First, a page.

Are Former Jazzmen Trey Burke and Enes Kanter Malcontents? Criticism By Each of His Former Team
By Ken K. Gourdin
Reportedly, former Utah Jazz point guard Trey Burke is upset with his former team for playing clearly inferior players ahead of him. Whatever the strengths or weaknesses of such allegedly-inferior players as Raul Neto and Dante Exum, I doubt there is much debate that at least Shelvin Mack has, thusfar, proven more deserving of minutes which otherwise would have gone to Mr. Burke. Similarly, former Jazz center Enes Kanter as sounded off frequently at his alleged mistreatment while a member of the team. For Salt Lake Tribune coverage of Mr. Burke’s comments, see here (last accessed today): http://www.sltrib.com/sports/4569735-155/utah-jazz-notes-ex-jazzman-trey-burke. To another poster who lauded Mr. Burke for the “class” he demonstrated while here, I responded:
Class is as class “does,” and, in the case of how one speaks of one’s former employer class is as class “says.” Perhaps, to some, this is debatable, but players with the most class don’t bad-mouth former teams (even if such partings did not occur under the best of circumstances). As two such examples, I hope Mr. [Trey] Burke and his erstwhile Utah Jazz teammate, Mr. Enes Kanter, late of the Oklahoma City Thunder, are prepared to spend much of the rest of their careers where they are now, because if I were NBA executives from the league’s other 29 teams, the behavior of each following his departure from the Jazz would give me serious pause about whether I wanted either of them on my roster.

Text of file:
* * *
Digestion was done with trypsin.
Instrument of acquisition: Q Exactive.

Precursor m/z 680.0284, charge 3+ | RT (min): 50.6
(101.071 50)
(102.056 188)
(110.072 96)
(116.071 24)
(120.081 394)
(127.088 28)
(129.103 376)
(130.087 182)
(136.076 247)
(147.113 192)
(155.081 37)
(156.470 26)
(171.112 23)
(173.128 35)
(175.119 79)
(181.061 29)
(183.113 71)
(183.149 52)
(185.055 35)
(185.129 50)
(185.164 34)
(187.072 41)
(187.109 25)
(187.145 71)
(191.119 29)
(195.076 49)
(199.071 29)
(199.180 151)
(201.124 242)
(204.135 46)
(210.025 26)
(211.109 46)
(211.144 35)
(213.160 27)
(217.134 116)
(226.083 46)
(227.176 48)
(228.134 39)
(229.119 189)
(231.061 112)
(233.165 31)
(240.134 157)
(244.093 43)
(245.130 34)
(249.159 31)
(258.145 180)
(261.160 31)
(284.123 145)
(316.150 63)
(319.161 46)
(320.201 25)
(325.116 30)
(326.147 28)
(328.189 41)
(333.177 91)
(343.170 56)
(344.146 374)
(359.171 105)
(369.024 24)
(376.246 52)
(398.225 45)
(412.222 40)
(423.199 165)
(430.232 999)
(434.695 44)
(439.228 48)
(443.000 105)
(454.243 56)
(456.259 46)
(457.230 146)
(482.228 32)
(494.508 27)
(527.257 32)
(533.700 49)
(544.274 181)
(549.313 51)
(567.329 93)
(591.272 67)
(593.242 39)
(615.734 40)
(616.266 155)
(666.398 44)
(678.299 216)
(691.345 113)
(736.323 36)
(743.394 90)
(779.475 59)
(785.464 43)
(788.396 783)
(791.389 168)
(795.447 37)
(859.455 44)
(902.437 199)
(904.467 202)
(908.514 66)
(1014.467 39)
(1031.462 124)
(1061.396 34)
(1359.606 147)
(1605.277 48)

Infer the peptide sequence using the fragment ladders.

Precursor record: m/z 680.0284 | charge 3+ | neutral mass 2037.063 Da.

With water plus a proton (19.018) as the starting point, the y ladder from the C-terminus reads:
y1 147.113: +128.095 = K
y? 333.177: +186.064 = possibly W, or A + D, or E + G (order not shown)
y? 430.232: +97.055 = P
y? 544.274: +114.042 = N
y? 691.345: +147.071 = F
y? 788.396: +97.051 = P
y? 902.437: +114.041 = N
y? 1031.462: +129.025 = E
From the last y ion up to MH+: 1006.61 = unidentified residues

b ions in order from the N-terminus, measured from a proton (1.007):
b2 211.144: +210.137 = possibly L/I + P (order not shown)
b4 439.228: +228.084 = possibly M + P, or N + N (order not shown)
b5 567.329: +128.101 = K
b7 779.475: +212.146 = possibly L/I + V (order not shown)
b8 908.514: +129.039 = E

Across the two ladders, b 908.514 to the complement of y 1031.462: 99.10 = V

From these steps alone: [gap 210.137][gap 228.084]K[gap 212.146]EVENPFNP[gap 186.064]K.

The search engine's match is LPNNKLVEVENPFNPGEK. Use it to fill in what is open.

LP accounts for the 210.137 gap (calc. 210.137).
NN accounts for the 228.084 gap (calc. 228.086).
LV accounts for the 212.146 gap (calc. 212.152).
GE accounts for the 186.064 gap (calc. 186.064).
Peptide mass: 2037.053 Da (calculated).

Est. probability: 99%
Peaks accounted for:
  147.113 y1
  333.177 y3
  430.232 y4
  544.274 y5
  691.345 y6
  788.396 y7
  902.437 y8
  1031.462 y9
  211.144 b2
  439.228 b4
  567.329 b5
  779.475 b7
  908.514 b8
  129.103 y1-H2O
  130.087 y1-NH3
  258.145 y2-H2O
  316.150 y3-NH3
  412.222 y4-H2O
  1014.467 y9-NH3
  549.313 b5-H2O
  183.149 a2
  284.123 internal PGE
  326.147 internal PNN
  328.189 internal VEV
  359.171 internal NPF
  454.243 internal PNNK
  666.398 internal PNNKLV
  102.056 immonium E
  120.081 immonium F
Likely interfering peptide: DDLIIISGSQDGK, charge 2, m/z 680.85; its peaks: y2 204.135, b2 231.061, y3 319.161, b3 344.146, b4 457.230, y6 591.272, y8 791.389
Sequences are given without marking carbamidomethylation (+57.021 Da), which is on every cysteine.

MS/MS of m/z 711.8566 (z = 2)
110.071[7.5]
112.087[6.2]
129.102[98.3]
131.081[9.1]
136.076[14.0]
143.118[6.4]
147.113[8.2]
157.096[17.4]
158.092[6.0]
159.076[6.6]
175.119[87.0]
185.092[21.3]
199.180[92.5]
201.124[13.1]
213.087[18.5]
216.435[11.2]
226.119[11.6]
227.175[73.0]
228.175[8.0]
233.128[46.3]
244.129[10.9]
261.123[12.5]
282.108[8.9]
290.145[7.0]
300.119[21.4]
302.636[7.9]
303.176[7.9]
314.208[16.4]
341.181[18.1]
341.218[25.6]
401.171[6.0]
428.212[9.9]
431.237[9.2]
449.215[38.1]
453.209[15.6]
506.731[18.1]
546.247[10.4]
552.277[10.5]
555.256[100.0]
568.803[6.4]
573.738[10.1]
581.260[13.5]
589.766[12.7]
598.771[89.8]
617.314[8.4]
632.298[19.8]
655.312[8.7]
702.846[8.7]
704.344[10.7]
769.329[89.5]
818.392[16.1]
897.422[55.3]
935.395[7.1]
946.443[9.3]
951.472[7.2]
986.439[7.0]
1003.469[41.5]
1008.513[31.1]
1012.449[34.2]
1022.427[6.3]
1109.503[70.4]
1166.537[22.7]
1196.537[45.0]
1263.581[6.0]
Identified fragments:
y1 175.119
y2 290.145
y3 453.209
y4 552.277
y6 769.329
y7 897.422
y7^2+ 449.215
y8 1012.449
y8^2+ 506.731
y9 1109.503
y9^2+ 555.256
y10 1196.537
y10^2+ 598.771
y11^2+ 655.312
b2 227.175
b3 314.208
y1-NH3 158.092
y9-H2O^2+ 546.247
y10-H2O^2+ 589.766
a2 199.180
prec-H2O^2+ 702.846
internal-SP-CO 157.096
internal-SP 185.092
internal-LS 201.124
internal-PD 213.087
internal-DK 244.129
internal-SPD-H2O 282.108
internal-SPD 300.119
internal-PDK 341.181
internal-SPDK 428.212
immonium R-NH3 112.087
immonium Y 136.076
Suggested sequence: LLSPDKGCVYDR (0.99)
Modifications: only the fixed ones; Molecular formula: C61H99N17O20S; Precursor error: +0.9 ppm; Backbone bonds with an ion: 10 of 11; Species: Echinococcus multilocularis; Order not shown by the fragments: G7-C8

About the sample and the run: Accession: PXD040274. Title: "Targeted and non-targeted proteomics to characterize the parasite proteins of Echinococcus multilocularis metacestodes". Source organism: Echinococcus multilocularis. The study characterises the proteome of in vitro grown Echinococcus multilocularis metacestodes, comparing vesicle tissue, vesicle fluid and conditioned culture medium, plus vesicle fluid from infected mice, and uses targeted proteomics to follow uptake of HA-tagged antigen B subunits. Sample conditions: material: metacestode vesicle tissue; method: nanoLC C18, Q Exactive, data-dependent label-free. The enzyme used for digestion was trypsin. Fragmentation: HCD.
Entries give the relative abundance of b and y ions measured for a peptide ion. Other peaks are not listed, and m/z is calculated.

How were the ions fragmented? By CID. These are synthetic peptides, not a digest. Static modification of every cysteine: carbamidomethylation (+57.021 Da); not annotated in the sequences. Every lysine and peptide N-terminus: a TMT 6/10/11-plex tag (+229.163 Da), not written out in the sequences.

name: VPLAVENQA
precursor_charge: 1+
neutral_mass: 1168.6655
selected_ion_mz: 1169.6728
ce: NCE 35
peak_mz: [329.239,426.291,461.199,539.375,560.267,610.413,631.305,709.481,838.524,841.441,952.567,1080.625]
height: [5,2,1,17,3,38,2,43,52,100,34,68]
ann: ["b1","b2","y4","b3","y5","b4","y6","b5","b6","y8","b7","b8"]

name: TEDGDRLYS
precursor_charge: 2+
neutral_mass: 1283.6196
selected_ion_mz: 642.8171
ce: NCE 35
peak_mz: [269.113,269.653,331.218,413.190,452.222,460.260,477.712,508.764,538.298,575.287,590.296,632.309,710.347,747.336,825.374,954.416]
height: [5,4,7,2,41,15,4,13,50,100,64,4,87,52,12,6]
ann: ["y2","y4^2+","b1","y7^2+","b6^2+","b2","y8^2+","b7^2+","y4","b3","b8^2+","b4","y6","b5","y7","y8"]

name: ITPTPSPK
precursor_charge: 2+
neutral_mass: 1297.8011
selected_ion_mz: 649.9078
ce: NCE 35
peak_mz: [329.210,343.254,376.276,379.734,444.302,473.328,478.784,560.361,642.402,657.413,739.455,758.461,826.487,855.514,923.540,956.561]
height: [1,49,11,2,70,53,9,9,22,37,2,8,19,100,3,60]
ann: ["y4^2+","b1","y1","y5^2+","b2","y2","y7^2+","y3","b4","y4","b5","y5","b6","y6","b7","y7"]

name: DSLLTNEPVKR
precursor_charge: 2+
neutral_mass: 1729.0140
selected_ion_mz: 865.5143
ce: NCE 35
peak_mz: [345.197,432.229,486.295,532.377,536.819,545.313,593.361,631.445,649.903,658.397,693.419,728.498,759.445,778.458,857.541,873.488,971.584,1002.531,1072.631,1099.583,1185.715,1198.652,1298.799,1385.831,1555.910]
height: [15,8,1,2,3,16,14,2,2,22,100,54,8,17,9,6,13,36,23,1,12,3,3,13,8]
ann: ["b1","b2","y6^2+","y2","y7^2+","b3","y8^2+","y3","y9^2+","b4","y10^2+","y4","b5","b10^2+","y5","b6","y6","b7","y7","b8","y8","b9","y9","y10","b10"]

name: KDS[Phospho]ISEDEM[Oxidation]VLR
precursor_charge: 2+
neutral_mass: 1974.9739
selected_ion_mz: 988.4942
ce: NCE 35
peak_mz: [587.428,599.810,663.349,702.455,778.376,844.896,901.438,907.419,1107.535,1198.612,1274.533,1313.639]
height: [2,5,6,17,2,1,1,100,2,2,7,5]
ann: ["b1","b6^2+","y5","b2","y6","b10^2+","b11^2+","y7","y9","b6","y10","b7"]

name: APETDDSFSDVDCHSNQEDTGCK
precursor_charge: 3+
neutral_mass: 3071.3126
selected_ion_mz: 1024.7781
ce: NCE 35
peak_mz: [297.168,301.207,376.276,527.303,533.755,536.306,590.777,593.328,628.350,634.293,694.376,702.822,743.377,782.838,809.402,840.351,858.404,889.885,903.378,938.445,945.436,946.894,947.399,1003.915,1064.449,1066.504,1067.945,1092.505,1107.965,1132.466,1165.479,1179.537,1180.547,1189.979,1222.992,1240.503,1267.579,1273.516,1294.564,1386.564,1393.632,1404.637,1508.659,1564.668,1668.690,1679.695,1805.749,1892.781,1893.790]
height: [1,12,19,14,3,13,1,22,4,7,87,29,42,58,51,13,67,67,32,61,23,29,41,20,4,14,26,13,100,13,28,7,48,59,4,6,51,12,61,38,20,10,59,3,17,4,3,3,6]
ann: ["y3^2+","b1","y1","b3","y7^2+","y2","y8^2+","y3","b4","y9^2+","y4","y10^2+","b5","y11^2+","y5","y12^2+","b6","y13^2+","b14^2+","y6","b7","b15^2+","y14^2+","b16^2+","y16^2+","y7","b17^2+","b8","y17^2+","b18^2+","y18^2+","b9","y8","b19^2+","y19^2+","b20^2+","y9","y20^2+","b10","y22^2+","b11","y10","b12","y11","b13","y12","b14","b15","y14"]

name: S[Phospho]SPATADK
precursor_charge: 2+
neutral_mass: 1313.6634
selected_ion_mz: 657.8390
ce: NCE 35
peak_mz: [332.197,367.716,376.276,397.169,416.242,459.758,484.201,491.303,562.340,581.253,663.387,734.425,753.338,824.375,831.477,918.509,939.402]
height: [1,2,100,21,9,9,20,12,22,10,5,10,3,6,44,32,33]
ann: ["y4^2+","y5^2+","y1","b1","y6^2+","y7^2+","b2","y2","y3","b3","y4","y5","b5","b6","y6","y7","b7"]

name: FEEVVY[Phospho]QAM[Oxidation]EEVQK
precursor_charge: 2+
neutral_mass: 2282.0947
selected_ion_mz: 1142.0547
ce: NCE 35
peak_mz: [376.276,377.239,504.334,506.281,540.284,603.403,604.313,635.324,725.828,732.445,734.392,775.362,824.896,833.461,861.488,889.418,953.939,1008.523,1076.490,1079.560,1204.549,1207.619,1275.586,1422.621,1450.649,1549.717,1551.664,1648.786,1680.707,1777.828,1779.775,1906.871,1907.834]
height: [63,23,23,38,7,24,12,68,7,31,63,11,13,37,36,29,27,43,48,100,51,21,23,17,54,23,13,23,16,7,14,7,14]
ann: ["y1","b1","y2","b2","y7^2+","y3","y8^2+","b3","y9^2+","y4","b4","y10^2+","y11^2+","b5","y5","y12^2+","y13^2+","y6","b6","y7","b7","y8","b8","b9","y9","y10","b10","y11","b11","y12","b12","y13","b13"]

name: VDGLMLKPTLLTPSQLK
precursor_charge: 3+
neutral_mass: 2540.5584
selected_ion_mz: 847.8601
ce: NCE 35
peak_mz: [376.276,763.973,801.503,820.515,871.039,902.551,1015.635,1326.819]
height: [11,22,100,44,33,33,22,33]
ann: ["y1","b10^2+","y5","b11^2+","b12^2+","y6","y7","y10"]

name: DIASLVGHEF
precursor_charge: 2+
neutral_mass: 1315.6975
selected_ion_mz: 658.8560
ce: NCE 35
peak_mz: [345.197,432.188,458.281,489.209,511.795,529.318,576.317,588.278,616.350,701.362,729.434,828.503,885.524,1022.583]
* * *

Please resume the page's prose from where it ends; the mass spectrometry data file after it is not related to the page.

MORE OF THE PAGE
“Team-first” guys don’t usually say some of the things Mr. Kanter and Mr. Burke have said simply because someone has shoved a microphone or a tape recorder in his face and asked him a question about his erstwhile team. Circumspection is usually the better route whenever one is asked about a former employer for which one lacks the fondest feelings. One never knows who else is listening, who might take note, and what s/he might decide as a result.
And, while, again, this might be debatable to some, I don’t think it’s a coincidence that, arguably, these two ex-Jazz players have many of the same deficiencies: that they’re lacking in defensive proficiency and/or intensity, that their work ethic and level of commitment are, perhaps, suspect, and that it does not appear, if their post-departure public comments are any indication, that they are locker-room assets. And while I realize that seven games for a different team in Mr. Burke’s case might not be a sufficient sample size from which to draw many firm conclusions, as much as someone might want to blame Jazz coaches, Jazz executives, or the team’s system for the woes of either (or both), statistically speaking, neither one of them is performing much differently than he did in a Jazz uniform.